MNTRC Newsletter Vol 19, Issue 1: Summer 2012

San Jose State University News

Research underway for 29 new transit-focused projects

Bike sharing is one of 29 topics MNTRC researchers are investigating this year.
by Karen Philbrick, PhD
Director, Research

MNTRC has approved 29 new research projects for funding under its newly-won two-year contract. This is a tremendous amount of work that our researchers will produce to help address transit issues for Americans.

This list is a small sample of the topics that MNTRC will be researching. Please note that the full list and more detailed project descriptions are available at MNTRC Research in Progress and TRB Research in Progress. The lengthier descriptions include the project abstract, a description of tasks, technology transfer, and the project timeframe.

All nine partner universities in the Consortium will participate in the research, each one applying its particular expertise to a given project. We are very enthusiastic about this new collaboration, and we expect it will add significantly to our country’s knowledge base.

MSTM student Sarah Swensson wins Eno Foundation fellowship

Sarah Swensson

Sarah Swensson, MSTM
MTI graduate and Eno Foundation Transportation Fellowship winner

by Peter Haas, PhD
Director, MTI education PROGRAMS

Master of Science in Transportation Management (MSTM) student Sarah Swensson, an employee at the Orange County Transportation Authority (OCTA), was recently awarded an Eno Foundation Transportation fellowship. These fellowships are highly competitive, so we are justifiably proud that this is the second time in three years that an MSTM student has been nominated. When she was a broadcast journalism student at Chapman University, Sarah was chosen as a news desk intern at the NBC London News Bureau. She was shocked by the London Tube bombings and equally impressed by the transit system’s ability to bounce back.

But it wasn’t until her internship in the media relations department at OCTA in 2006 that she found her passion for transportation. Since then, she has been promoted to senior community relations specialist. She said that, “Pursuing my graduate degree at the San Jose State University’s Mineta Transportation Institute is equipping me with the necessary tools to further advance my career and expose me to the core of transportation planning, policy making, funding, management and implementation.” While she values her classroom education, Sarah says that nothing compares with meeting transportation leaders in person and hearing their stories of the front lines.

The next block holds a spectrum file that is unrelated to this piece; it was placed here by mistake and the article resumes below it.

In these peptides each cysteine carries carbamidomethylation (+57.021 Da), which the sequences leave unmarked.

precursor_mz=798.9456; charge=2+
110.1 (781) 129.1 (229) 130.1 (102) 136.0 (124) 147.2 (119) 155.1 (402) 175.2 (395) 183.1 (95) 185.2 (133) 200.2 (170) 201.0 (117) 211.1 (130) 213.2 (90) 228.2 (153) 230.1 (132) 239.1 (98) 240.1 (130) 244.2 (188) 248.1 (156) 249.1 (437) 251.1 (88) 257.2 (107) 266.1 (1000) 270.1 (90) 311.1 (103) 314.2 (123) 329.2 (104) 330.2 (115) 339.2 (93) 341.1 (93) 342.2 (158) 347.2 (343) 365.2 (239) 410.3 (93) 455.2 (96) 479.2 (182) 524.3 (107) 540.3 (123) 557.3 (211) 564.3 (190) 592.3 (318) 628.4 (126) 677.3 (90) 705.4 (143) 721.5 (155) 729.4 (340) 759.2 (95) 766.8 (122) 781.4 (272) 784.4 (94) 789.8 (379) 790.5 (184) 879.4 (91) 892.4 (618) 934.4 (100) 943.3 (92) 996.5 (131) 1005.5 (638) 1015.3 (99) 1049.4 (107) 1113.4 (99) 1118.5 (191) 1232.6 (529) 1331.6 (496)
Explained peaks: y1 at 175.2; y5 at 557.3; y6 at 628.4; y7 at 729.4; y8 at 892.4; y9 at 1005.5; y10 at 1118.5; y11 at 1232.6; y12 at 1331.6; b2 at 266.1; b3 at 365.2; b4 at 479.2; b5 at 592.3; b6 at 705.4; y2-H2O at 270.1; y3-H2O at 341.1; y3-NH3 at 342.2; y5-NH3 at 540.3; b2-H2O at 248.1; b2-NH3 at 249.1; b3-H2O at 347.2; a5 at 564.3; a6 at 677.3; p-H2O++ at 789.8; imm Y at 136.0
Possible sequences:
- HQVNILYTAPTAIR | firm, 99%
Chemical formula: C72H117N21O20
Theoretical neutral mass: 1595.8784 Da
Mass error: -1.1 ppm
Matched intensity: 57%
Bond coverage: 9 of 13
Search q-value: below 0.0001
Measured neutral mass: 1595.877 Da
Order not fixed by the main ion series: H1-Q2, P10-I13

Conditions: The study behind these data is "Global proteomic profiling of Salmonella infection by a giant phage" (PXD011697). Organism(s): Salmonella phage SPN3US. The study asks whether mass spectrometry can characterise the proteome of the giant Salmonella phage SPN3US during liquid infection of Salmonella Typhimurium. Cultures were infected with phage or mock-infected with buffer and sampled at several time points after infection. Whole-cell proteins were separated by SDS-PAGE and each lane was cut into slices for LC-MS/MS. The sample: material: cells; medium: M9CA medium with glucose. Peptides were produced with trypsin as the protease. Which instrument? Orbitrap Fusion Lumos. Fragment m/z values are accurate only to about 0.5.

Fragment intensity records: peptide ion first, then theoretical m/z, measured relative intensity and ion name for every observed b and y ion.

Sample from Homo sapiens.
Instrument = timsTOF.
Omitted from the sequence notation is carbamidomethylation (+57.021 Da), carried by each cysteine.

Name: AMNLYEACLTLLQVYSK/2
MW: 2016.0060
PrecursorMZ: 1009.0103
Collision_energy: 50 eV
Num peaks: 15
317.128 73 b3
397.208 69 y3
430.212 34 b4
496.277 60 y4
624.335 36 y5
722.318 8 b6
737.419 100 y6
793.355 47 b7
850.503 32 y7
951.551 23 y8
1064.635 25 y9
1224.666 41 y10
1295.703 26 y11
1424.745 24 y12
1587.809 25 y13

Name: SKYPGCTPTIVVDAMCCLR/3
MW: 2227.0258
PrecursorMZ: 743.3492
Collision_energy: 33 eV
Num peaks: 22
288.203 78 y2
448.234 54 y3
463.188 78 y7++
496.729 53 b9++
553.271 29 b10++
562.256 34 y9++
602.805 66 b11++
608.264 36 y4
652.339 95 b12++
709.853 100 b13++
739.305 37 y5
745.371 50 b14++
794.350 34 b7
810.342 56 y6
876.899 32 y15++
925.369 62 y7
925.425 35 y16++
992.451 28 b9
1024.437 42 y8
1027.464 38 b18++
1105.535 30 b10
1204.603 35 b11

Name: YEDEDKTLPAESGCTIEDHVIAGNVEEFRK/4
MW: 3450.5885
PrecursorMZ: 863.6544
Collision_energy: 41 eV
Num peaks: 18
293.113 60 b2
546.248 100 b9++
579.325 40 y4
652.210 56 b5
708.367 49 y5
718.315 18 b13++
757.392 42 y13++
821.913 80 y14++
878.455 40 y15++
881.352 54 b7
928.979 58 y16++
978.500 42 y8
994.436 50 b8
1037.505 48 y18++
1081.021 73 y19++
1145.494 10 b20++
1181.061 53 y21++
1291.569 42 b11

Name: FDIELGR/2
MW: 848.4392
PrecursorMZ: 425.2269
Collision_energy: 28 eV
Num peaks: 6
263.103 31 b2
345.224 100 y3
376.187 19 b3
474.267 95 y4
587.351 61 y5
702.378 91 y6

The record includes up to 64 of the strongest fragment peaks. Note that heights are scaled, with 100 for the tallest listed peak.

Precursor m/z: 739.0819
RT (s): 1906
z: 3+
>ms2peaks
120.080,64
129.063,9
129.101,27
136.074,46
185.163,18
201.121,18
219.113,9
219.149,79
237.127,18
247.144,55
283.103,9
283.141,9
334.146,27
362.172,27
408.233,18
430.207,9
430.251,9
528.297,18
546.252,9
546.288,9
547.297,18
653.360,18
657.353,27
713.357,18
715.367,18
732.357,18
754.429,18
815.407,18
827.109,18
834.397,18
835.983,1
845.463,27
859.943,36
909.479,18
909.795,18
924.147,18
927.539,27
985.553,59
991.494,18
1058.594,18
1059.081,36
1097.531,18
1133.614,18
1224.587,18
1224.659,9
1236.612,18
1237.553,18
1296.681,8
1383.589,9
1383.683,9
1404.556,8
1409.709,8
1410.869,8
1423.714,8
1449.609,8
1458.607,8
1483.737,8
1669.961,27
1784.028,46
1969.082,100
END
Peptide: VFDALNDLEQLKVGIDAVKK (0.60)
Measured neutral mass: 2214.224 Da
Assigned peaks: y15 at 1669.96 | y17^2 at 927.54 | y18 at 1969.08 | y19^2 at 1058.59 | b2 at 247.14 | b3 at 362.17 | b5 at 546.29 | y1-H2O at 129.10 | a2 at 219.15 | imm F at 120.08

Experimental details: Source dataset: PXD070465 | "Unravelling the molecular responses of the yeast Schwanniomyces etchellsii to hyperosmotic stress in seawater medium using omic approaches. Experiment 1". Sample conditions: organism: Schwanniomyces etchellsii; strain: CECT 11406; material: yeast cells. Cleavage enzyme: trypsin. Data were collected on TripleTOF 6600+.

MTI leads passenger rail security panel for annual TRB meeting

by Donna Maurillo, mstm
director, communications & Technology transfer

The Mineta Transportation Institute was pleased to be invited to organize an expert panel on passenger rail security for the Transportation Research Board ’s annual meeting earlier this year. The half-day session, Rail Security: Critical Insights and Applications, covered a critical topic, given the revelations that Osama bin Laden and al Qaida may have been planning rail attacks in the United States. While these plans were not well developed, it did underscore that terrorists do plan to expand their attacks beyond Europe and Asia.

The keynote was given by Nuria Fernandez, COO of the New York Metropolitan Transportation Authority, who discussed the agency’s requirement to safely transport 8 million people each day. Other leading transportation security experts offered their insights, including Brian Michael Jenkins, Director, MTI’s National Transportation Security Center of Excellence; Robert Pryor, Director, Intermodal Division, Transportation Security Administration, US Department of Homeland Security; Tom Farmer, CEO, Association of American Railroads; and Christopher Budd, Consultant, National Infrastructure Security, United Kingdom.

The panelists noted that security procedures similar to those for air travel have not been applied to surface transportation primarily due to operational and economic differences, such as higher visibility in an open network. However, they are no less important. This has been made clear, they said, by recent terrorist attacks on surface transit systems around the world, such as in Madrid, London and Mumbai, and discovery of several terrorist plots in the US and elsewhere. Findings in Osama bin Laden’s compound demonstrated that he had rudimentary plans to attack rail infrastructure.

National Transportation Workforce Summit broke new ground

by Donna Maurillo, mstm
director, communications & Technology transfer

Late in April, Consortium partners MTI and Penn State were among the sponsors for the first National Transportation Workforce Summit in Washington DC. Organized by members of the Council of University Transportation Centers (CUTC), the three-day summit’s purpose was to engage a variety of perspectives in developing a policy framework for educating and training future transportation workers.

US Secretary of Transportation Ray LaHood delivered the keynote. In his remarks, he pointed out that the last generation gave us the interstate highway system. Yet we have nothing to give the next generation. “High-speed rail should be it,” he said, noting that we must prepare for that with proper training and mentoring because the technologies are so new.

Three Assistant Secretaries also were featured, including Polly Trottenberg, Brenda Dann-Messier, and Jane Oates. And an expert panel of CEOs opened the discussions, including five MNTRC board representatives – Pamela Boswell of APTA (standing in for Michael Melaniphy), Julie Cunningham of the Conference of Minority Transportation Officials, Ed Hamberger of the Association of American Railroads, John Horsley of AASHTO, and Ed Wytkind of the AFL-CIO.